Research Interests
Relativistic Astrophysics
Relativistic astrophysics is the application of the theory of
general relativity (the theory of strong gravitational fields)
to problems in astrophysics. The strongest gravitational fields
in the universe are associated with compact objects (neutron stars and
black holes).
The main focus is on providing a clearer understanding
of the electromagnetic and gravitational radiation produced by
compact objects. My research is theoretical and I use a mix
of analytical and numerical techniques.

Relativistic Effects in Accreting Neutron Stars and Black Holes:
The motivation
for some of my recent work has been the observation of
kHz quasiperiodic xray oscillations originating from accreting neutron stars
and black holes by NASA's
Rossi Xray Timing Explorer satellite.
I have been investigating
the possibility of detecting strongfield
relativistic effects such as the
precession of an accretion disk due to framedragging.

Neutron Star Oscillations and Instabilities:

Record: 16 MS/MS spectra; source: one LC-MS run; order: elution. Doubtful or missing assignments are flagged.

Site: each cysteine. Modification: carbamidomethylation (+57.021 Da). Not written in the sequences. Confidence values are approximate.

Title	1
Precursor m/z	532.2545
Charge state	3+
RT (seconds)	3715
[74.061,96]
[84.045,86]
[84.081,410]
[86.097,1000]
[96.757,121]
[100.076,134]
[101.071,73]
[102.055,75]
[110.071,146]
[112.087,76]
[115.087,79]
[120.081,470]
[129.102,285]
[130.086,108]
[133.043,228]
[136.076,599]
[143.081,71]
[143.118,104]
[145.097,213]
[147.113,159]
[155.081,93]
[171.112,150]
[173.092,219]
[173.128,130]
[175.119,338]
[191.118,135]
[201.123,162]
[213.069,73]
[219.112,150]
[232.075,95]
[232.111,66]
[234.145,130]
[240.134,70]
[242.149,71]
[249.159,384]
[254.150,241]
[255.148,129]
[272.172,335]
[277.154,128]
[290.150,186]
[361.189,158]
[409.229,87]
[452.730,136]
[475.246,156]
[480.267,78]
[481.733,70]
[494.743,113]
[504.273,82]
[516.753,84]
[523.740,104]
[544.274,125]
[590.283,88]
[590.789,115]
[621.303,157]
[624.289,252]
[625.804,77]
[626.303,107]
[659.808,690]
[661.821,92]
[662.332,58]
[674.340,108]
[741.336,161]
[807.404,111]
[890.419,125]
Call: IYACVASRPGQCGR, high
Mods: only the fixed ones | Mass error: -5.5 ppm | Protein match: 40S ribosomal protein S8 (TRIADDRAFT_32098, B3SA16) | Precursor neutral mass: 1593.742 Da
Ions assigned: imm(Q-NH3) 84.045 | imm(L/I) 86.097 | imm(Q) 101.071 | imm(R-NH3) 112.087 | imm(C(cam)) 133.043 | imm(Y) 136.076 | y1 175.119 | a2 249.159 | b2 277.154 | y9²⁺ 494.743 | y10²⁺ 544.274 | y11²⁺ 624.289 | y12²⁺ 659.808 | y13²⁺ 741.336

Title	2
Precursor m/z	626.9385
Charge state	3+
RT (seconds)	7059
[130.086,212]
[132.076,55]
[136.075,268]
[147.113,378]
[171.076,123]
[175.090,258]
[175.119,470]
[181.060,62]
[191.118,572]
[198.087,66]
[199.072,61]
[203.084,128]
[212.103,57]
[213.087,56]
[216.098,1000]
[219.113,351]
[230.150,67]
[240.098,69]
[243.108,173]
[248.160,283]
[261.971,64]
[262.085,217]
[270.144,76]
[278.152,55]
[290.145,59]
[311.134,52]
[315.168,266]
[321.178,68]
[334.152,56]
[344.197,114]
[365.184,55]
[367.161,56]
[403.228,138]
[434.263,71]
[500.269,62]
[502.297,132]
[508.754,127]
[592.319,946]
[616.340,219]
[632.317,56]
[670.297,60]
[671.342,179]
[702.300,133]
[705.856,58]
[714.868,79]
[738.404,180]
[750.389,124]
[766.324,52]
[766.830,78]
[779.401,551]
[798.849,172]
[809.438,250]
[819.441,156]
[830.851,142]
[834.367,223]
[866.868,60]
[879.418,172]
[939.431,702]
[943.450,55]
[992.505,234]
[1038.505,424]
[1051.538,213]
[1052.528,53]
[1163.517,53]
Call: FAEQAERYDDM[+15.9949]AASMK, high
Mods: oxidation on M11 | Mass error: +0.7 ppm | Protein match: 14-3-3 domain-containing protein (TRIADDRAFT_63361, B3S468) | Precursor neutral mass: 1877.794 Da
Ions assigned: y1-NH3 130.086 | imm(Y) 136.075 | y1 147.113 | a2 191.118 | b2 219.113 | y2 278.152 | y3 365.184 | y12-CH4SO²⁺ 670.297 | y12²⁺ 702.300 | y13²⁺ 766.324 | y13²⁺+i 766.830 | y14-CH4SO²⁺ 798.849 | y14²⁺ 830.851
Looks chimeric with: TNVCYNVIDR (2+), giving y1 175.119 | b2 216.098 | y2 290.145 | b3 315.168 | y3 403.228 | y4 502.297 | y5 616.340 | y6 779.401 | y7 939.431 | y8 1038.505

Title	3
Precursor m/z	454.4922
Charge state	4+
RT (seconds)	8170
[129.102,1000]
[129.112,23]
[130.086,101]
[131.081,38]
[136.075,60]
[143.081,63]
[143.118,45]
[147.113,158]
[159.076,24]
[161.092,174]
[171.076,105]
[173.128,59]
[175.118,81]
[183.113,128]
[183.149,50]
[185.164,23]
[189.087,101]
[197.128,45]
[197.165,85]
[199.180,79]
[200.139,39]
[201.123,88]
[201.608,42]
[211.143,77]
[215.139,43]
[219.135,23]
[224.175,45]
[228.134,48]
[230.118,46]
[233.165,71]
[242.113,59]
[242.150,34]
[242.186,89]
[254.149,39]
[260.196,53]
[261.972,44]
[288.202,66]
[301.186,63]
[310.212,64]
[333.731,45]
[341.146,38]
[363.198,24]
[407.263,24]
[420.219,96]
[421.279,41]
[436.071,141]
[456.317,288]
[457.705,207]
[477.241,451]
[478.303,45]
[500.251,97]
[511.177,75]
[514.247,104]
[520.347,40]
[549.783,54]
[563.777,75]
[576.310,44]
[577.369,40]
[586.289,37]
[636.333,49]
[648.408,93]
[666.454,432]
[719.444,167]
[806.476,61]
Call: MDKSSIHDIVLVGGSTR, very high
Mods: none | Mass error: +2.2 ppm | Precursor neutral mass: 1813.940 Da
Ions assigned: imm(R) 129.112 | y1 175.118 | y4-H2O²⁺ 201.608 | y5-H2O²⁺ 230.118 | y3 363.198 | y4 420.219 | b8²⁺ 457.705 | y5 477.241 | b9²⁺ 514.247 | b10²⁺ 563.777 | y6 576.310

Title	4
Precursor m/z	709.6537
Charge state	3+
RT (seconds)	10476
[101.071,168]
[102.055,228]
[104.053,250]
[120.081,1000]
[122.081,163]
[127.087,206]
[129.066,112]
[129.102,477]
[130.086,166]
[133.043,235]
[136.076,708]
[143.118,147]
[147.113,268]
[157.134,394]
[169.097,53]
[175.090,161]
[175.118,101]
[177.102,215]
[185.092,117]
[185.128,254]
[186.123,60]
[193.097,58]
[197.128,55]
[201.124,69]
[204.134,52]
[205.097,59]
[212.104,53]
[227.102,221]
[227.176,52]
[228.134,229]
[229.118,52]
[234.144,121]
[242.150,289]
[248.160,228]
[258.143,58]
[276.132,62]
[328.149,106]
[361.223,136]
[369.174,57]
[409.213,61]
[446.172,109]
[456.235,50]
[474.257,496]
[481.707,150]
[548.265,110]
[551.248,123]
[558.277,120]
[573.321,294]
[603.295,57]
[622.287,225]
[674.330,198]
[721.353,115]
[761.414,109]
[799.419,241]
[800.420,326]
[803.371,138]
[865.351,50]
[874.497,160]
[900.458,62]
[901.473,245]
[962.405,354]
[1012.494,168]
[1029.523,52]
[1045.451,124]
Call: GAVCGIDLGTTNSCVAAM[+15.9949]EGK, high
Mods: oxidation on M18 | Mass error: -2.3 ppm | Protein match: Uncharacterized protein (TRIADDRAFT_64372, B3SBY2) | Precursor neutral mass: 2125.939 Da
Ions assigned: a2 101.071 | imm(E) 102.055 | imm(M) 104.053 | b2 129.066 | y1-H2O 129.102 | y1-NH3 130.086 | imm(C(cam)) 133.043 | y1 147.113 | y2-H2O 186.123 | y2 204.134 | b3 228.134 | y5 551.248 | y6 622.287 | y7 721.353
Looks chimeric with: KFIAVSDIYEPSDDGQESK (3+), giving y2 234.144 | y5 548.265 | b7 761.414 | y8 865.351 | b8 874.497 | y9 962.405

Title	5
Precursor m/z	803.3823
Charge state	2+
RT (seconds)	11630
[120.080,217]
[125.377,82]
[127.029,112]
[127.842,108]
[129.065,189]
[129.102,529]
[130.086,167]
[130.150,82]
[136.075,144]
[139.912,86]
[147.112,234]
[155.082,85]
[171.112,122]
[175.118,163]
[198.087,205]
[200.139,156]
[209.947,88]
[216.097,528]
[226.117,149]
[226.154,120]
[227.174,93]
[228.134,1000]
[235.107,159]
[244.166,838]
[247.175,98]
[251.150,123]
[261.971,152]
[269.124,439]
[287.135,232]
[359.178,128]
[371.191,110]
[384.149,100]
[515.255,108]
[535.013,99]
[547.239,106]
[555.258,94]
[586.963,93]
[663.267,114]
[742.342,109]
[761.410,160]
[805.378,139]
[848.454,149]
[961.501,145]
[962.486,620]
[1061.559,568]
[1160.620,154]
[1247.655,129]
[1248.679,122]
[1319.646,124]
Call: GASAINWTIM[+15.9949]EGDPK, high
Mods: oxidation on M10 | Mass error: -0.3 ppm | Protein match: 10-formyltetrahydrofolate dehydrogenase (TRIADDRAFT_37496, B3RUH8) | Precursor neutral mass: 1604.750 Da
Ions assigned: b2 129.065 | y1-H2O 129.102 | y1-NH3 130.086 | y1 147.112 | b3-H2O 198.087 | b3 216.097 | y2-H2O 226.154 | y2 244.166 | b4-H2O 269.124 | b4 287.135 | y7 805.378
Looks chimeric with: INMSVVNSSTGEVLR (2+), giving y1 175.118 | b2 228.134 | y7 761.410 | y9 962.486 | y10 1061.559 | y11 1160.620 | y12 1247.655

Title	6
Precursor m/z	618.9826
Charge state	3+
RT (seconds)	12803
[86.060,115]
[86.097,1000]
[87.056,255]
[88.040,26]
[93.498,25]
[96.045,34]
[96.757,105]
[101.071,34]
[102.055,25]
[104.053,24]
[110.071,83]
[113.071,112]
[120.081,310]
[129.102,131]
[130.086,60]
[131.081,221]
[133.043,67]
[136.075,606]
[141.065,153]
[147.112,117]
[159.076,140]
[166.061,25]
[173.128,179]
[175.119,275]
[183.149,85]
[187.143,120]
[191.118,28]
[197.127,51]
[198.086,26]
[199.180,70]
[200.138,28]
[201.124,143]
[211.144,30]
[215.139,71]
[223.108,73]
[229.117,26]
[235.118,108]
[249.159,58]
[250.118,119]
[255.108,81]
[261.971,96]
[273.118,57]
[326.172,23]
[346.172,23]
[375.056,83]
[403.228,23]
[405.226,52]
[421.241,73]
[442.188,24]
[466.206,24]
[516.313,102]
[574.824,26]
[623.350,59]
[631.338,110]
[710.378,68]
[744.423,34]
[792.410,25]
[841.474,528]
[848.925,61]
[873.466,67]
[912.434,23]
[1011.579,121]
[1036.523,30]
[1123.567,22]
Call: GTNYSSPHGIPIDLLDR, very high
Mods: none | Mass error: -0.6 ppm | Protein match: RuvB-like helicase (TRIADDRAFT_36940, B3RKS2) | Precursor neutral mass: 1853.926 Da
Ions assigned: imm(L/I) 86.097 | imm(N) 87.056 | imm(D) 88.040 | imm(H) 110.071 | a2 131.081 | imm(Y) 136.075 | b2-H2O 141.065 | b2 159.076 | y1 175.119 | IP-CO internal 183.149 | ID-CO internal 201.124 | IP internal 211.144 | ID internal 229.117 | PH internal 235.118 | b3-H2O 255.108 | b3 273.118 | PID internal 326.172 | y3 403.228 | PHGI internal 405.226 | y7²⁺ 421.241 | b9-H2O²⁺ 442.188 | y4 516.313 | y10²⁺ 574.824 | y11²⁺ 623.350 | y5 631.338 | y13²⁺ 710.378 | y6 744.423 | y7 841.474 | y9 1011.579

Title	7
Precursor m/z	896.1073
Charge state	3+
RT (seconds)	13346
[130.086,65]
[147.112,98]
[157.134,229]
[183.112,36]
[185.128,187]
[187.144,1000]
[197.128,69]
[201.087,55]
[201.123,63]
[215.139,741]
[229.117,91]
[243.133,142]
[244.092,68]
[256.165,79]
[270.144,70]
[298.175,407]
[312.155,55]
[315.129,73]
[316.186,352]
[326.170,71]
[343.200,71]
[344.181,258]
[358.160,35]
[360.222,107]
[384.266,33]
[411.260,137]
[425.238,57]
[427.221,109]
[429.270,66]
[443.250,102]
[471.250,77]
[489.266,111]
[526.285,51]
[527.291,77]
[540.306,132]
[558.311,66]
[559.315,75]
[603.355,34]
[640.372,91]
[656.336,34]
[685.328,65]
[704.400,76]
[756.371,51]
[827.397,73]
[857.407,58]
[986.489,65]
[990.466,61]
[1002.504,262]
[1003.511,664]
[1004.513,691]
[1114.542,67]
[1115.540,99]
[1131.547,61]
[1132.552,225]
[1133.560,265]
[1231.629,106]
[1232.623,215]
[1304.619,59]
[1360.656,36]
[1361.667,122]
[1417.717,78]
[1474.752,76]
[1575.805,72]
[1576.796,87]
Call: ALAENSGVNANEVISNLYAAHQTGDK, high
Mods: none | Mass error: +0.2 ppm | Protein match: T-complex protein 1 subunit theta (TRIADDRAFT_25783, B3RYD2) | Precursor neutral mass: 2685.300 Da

I am also working on
studies of nonradial oscillations of rotating neutron stars,
including mechanisms for the production of gravitational
radiation. If a neutron star is rotating, gravitational
radiation can drive an instability which will cause the star to
slow down.
A great
surprise was a recent result that perturbations
driven by the Coriolis force can be unstable at arbitrarily small
angular velocities. Further work which included
the effect of viscosity showed the gravitational radiation driven
instability of the Coriolis modes is important for the class of neutron
stars which are born rapidly rotating (such as the
pulsar found in the supernova remnant N157B). My present work
involves an investigation of the damping effect of
weak turbulence on linear modes in young neutron stars. I am
using techniques first developed for the study of convection in
the sun in order to determine the maximum mode amplitudes allowed
by modemode couplings.
I have written some reviews of recent results
in
Matters of Gravity (the newsletter of the APS topical
group on gravity). You can read slightly revised versions of
these reviews through the links below.
Sharon Morsink